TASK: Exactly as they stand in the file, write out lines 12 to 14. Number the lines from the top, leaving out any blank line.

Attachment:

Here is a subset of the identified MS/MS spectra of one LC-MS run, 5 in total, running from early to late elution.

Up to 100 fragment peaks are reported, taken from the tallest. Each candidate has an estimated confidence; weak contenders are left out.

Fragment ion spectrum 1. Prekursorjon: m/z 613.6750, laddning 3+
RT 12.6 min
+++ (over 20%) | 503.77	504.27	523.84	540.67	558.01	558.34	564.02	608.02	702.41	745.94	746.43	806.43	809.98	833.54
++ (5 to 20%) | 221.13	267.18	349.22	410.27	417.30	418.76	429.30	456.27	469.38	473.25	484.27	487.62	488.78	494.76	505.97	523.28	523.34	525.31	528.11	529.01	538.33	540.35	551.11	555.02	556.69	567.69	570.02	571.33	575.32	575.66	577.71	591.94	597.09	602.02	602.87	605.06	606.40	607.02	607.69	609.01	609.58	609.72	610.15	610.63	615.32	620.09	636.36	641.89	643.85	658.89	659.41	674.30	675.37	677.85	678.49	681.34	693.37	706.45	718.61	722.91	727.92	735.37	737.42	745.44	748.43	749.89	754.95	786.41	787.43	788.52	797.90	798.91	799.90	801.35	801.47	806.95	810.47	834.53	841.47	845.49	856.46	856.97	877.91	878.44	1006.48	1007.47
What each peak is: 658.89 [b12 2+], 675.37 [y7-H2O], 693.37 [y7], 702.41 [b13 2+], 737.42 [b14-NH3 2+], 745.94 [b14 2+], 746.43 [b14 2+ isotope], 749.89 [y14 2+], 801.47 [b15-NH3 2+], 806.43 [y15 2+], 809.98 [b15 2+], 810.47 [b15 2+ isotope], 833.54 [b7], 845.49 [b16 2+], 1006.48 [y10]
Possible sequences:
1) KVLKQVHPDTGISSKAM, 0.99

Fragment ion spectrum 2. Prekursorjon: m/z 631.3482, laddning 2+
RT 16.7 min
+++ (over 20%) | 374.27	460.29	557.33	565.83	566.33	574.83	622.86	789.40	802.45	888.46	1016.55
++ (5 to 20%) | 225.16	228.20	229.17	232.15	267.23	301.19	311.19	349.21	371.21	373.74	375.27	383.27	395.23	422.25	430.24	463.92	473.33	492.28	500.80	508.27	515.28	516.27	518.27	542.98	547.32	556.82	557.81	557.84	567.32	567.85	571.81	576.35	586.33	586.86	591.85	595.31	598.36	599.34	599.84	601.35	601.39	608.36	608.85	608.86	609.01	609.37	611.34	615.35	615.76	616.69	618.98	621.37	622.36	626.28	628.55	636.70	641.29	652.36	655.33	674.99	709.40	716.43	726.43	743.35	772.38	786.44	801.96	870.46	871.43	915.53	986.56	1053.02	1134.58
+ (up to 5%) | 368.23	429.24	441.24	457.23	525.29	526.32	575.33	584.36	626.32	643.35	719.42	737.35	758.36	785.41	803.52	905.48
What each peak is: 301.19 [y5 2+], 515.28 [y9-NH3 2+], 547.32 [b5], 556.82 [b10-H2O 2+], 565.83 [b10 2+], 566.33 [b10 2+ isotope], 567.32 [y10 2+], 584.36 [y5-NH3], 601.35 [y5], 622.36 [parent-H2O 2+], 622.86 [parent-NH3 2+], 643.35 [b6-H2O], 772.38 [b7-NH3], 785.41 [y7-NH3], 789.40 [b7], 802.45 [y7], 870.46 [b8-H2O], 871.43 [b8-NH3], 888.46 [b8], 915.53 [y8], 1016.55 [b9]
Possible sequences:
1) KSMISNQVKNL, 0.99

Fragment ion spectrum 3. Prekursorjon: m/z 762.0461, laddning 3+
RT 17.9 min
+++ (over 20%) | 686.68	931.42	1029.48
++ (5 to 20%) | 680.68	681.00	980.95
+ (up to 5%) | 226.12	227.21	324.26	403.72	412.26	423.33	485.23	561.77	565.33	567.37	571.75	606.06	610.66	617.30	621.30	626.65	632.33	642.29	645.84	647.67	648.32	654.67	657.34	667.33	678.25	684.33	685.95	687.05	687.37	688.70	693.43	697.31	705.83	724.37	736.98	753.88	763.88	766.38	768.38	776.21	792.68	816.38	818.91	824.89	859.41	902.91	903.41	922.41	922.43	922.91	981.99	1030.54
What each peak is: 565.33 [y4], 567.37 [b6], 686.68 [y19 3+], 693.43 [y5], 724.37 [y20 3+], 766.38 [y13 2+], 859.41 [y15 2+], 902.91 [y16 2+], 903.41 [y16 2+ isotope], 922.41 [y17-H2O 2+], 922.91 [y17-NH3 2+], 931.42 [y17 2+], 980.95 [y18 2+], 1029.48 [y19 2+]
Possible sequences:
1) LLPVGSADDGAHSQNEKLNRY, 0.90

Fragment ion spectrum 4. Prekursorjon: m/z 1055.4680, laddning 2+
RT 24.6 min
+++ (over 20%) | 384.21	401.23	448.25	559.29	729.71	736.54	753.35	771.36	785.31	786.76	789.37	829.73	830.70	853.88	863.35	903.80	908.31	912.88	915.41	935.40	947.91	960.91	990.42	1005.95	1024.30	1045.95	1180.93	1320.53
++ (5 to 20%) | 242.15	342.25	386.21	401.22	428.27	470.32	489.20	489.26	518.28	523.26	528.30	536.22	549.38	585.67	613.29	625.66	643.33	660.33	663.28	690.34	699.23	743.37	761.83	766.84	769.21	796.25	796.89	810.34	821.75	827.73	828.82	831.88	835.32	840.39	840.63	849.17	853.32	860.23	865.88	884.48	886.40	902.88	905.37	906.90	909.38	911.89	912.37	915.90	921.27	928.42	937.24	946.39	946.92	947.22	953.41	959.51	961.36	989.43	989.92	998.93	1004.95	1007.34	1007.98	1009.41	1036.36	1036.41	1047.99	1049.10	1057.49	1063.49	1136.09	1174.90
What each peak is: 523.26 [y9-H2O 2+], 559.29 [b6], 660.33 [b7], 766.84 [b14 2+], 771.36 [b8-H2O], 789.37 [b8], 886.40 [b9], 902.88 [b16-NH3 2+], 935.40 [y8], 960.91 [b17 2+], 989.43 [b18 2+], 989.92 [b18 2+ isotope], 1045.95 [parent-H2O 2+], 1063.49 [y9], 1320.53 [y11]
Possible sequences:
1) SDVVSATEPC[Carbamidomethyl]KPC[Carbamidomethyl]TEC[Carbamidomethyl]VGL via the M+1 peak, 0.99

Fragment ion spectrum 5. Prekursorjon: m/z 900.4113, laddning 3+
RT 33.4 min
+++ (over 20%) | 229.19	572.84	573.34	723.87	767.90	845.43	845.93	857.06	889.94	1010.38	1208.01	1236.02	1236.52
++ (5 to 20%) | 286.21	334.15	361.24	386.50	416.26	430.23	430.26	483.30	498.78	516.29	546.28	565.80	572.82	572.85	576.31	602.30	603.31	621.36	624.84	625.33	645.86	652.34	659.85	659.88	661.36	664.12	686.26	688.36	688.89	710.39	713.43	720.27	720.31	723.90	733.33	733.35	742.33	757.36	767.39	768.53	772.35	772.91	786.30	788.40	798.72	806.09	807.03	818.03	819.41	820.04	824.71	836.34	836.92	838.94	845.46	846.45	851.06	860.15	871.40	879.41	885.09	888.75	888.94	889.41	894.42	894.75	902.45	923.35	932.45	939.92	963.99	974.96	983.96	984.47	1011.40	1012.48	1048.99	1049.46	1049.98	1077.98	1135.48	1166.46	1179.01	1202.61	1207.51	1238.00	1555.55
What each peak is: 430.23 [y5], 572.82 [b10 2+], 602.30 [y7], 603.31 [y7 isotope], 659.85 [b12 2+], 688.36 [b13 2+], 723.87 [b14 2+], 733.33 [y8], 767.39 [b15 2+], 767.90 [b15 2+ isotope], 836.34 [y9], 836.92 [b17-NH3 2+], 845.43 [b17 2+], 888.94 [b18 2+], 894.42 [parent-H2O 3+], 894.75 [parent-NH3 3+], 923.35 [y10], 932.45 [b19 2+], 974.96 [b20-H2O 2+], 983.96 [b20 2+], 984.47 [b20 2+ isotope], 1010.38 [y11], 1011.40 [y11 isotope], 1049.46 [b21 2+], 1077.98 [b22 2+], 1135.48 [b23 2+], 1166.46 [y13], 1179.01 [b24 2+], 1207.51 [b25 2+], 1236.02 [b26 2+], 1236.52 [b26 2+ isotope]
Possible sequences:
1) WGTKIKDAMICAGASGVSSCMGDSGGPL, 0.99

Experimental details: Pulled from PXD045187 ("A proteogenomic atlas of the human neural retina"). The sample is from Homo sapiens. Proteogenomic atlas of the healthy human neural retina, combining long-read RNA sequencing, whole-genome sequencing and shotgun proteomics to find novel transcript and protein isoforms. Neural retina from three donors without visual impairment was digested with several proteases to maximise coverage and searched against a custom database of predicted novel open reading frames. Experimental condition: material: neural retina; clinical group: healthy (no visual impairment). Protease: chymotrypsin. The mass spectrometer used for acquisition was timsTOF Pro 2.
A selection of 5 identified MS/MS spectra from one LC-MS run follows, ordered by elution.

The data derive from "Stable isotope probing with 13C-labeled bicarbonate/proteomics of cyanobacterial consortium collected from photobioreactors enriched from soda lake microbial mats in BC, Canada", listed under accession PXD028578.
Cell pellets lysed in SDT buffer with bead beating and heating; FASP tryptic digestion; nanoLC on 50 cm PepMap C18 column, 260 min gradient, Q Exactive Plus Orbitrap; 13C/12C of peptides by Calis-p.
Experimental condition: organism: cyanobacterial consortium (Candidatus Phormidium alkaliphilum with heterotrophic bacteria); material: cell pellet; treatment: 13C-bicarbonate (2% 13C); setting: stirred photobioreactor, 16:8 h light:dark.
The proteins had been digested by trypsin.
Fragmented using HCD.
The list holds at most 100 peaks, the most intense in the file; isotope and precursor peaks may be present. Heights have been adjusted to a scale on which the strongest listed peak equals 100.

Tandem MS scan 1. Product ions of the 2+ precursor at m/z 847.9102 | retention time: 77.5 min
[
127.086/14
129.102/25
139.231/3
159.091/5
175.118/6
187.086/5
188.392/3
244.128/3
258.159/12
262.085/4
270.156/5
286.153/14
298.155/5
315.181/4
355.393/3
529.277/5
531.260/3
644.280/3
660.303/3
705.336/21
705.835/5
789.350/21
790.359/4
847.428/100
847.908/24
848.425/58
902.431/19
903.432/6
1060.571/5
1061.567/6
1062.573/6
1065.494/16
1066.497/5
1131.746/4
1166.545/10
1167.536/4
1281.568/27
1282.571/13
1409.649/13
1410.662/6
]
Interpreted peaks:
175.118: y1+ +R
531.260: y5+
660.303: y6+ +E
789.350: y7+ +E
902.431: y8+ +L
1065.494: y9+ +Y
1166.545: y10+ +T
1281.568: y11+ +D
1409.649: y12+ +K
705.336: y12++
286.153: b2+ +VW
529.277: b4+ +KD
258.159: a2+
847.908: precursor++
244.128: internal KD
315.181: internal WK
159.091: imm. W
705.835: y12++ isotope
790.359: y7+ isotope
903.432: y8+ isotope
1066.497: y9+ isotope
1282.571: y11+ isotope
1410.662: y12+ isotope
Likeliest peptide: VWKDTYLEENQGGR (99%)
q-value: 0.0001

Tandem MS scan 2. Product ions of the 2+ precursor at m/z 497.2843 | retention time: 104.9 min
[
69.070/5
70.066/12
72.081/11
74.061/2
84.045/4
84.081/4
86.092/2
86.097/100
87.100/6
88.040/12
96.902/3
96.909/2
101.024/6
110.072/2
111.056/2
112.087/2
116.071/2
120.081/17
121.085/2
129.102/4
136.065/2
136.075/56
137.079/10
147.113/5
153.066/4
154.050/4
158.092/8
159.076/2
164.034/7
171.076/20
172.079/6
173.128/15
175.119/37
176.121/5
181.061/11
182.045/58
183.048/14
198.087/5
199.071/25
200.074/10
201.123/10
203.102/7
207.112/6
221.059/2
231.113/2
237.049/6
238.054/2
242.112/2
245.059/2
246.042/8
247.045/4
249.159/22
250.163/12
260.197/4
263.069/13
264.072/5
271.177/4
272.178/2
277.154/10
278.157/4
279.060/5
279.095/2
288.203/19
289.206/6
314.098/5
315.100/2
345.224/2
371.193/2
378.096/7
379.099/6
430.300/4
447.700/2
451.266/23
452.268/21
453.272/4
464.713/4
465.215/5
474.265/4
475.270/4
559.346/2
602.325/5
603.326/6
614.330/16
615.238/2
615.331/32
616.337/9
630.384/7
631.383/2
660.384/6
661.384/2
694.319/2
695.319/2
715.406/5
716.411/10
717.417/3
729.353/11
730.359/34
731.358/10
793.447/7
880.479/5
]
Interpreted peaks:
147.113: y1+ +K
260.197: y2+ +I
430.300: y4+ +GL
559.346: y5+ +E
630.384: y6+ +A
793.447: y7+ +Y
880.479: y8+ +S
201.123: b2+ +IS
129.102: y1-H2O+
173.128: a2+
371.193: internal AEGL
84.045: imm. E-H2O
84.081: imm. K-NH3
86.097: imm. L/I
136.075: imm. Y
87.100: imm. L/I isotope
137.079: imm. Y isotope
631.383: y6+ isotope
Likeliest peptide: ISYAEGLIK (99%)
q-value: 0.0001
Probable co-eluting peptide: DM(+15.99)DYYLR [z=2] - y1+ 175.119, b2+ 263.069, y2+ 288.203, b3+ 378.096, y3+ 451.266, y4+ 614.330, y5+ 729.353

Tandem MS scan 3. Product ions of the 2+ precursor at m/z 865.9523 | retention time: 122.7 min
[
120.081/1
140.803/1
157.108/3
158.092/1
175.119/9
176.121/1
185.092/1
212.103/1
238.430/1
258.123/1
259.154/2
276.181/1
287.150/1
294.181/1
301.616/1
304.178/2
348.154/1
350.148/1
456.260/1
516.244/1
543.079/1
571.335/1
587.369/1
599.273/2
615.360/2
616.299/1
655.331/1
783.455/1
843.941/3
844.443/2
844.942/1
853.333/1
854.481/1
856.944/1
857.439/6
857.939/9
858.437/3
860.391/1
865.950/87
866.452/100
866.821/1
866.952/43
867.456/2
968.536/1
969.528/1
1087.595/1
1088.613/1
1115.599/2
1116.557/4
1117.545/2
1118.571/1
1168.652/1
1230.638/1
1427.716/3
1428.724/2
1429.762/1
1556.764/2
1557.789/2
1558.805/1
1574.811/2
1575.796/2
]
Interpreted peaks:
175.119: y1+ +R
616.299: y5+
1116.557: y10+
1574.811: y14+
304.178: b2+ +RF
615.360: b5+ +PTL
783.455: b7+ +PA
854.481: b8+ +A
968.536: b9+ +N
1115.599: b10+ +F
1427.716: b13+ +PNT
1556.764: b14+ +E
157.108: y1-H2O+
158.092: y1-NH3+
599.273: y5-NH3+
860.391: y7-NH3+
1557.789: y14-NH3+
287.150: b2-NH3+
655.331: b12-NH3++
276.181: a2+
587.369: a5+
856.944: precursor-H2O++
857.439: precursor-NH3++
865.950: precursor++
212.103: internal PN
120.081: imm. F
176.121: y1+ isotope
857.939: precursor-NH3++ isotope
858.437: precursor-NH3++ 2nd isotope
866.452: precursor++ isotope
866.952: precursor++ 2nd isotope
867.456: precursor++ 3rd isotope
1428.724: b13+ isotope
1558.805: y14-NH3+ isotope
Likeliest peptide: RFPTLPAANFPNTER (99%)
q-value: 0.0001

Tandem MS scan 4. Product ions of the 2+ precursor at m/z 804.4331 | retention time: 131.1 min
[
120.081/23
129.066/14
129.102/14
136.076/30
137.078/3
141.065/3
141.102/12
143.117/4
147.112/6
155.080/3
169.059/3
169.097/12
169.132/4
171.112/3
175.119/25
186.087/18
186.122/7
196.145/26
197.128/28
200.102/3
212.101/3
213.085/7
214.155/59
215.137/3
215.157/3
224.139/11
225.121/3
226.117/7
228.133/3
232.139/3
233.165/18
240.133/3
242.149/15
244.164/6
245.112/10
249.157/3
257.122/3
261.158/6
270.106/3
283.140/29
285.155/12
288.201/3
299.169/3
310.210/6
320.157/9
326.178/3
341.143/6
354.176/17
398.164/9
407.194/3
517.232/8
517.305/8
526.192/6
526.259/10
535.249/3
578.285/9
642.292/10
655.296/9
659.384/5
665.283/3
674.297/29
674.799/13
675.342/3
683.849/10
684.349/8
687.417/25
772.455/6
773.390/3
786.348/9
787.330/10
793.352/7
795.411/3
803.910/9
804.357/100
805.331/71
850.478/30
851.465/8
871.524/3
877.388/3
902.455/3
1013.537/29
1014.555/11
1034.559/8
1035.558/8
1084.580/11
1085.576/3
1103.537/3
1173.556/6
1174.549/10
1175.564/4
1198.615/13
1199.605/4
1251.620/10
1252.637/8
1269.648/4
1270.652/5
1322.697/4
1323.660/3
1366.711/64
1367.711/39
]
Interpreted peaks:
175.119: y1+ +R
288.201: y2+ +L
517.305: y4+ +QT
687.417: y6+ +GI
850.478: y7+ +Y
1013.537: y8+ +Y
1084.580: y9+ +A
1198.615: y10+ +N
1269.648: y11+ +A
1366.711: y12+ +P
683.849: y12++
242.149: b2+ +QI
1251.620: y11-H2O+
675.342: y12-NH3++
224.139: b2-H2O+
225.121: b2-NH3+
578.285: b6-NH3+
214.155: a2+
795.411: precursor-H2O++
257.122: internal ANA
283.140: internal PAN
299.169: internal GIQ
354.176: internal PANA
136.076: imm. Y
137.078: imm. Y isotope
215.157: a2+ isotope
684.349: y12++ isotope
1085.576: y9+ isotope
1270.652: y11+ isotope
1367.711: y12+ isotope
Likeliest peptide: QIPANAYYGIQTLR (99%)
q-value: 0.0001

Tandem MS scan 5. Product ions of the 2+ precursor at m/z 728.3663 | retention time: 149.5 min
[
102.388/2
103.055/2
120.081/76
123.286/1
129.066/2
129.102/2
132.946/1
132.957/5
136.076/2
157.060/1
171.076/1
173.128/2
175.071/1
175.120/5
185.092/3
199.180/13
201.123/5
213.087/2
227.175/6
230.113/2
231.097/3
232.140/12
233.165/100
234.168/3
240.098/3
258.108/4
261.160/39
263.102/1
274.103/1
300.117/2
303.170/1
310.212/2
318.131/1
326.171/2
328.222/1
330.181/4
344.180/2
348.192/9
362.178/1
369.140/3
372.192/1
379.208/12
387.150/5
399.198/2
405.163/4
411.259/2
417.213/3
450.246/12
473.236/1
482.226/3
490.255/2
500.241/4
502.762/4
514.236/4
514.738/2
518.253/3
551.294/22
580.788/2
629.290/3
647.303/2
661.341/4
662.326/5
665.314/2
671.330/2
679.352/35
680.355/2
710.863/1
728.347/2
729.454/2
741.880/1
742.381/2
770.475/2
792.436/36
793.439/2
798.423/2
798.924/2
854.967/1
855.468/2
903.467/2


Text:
+++ (over 20%) | 374.27	460.29	557.33	565.83	566.33	574.83	622.86	789.40	802.45	888.46	1016.55
++ (5 to 20%) | 225.16	228.20	229.17	232.15	267.23	301.19	311.19	349.21	371.21	373.74	375.27	383.27	395.23	422.25	430.24	463.92	473.33	492.28	500.80	508.27	515.28	516.27	518.27	542.98	547.32	556.82	557.81	557.84	567.32	567.85	571.81	576.35	586.33	586.86	591.85	595.31	598.36	599.34	599.84	601.35	601.39	608.36	608.85	608.86	609.01	609.37	611.34	615.35	615.76	616.69	618.98	621.37	622.36	626.28	628.55	636.70	641.29	652.36	655.33	674.99	709.40	716.43	726.43	743.35	772.38	786.44	801.96	870.46	871.43	915.53	986.56	1053.02	1134.58
+ (up to 5%) | 368.23	429.24	441.24	457.23	525.29	526.32	575.33	584.36	626.32	643.35	719.42	737.35	758.36	785.41	803.52	905.48